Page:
I can't imagine a worse place to put a coal mine. This area is full of scenic byways. US 89, also know as the Mt Carmel Scenic Byway (http://www.byways.org/explore/byways/2025/), is the major road joing Bryce Canyon NP, Zion NP, the North Rim of the Grand Canyon and the Vermillion Cliffs as well as the Marble Canyon. And right at the area under discussion is the junction of US 89 with UT 14, the Markagunt High Plateau Scenic Byway (http://www.byways.org/explore/byways/2021/). This road connects US-89 with I-15 at Cedar City. It goes right past the road to Cedar Breaks NM. I can see them using this road as the main access to I-15. To have 300 huge coal trucks traveling down UT 14 every day would be a sin. If the coal must be developed, then maybe a rail line would be the best way to access the area. Rail lines have a much smaller footprint than roads. They, for the most part, do not interfere with traffic and they don't bring the development that roads do. Of course, my vote is to look for coal elsewhere.

We will not be happy until we have defiled every last vestige of nature! And get used to it, with pro business politicians gaining ground the degradation will accelerate. If we put effort into green energy we could certainly slow the march to the tipping point. But there is not as much sort term profit in that approach.

This was the topic of a good article in this morning's Salt Lake Tribune. Try Googling the Tribune so you can read it. Also read the comments following the article. This is an issue that is causing a lot of divisive argument in southern Utah -- particularly in towns along the truck route.

Another very hot topic in Utah just before the recent election was the news that our incumbent -- and re-elected -- governor, Gary Herbert, fast tracked the permit process for the mine almost immediately after he received a $10,000 campaign contribution from the mine's owners. Unfortunately, some very heavy handed negative campaign ads by his opponent probably tipped the election even more heavily in Herbert's direction. Herbert also had a big letter R after his name on the ballot.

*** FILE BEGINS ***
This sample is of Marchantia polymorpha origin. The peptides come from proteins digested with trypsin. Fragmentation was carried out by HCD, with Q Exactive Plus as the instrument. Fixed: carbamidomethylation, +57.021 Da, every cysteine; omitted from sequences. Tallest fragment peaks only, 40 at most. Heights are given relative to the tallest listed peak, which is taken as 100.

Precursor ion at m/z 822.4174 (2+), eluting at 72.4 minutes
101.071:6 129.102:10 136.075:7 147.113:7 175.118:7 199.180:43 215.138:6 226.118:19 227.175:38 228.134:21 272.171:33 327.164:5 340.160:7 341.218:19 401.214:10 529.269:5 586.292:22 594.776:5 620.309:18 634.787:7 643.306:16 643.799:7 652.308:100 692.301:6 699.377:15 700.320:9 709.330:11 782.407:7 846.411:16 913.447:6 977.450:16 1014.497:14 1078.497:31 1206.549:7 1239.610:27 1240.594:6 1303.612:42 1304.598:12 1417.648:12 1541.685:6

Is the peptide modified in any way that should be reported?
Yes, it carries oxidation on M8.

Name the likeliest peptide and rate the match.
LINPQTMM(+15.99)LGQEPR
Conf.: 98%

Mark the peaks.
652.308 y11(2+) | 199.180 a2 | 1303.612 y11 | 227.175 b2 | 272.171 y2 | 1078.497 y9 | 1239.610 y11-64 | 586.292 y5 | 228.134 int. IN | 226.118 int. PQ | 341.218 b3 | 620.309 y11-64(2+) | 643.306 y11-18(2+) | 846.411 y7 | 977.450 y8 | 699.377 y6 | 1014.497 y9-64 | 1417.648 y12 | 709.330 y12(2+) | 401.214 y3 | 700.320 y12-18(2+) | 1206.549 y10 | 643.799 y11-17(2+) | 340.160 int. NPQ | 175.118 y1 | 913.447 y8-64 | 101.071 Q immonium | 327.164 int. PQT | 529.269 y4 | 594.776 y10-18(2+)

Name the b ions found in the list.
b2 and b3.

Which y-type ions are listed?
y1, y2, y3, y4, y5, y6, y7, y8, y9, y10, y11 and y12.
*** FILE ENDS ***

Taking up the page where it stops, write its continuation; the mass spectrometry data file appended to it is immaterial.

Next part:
I think I'm correct in saying that the mine won't be directly visible from Bryce's southern overlooks. It's hidden by a ridge or two, but its dust will certainly have some impact.

Here is a article on this project: http://sourcewatch.org/index.php?title=Coal_Hollow_Mine. And another one: http://www.altoncoalmine.com/id2.html. And yet another one from last February: http://www.ksl.com/index.php?nid=148&sid=9565700&pid=2.

Evidently, instead of using UT 14, the trucks will ge going up US 89 to UT 20, right through Panguitch. The town folks ought to love that.

I grew up in Southern Utah and have spent most of my life hiking and hunting in its hills. But, sadly I have not been able to do any of the hiking or hunting of late, and the reason? I have had to travel the western U.S. in search of work. There is not enough to to go around. I am a 5th generation Southern Utahn and can't even work in my homeland. So, for all of you people that like to come here and tell me that I can't build new homes and businesses, why don't you just stay home, quit polluting my air with all of your vehicles and leave me and my family to OUR peaceful land.

It is important to understand that Highway 89 that runs through Utah is the Mormon Pioneer National Heritage Area highway, a federally designated national scenic byway and historic highway. It is not only the section of 89 between Zions and Bryce that will be affected. Alton wants to make 300 coal trips per day up 89 from Alton, through Panguitch, across 20 to 15 and south on 15 to Cedar City.
89 is a narrow 2 lane highway. To allow 300 coal trucks per day on 89 will be setting up a killing field, quite literally. It will not take long before the word is out that tourists will be sandwiched between bumper to bumper coal trucks, on a narrow 2 lane highway, that people will decide it is not worth the effort.
Much time and effort went into getting the Mormon Pioneer National Heritage Area established. It is interesting that the city council of Panguitch is perfectly willing to sell out the town of Panguitch and any support of the Mormon Pioneer National Heritage Highway, but.... they are perfectly willing to take funds from the MPNHA, hundreds of thousands so far.
The MPNHA could be built into a large tourist draw, but not if half of it is being sold out to use for transporting coal. A coal mine in Emery County recently laid off close to 200 people, and closed. WHY on earth would Herbert back Alton in a STRIP MINE, the first in the State. Oh, might it be the payoffs that Alton has given Herbert, those, uh, "campaign contributions"?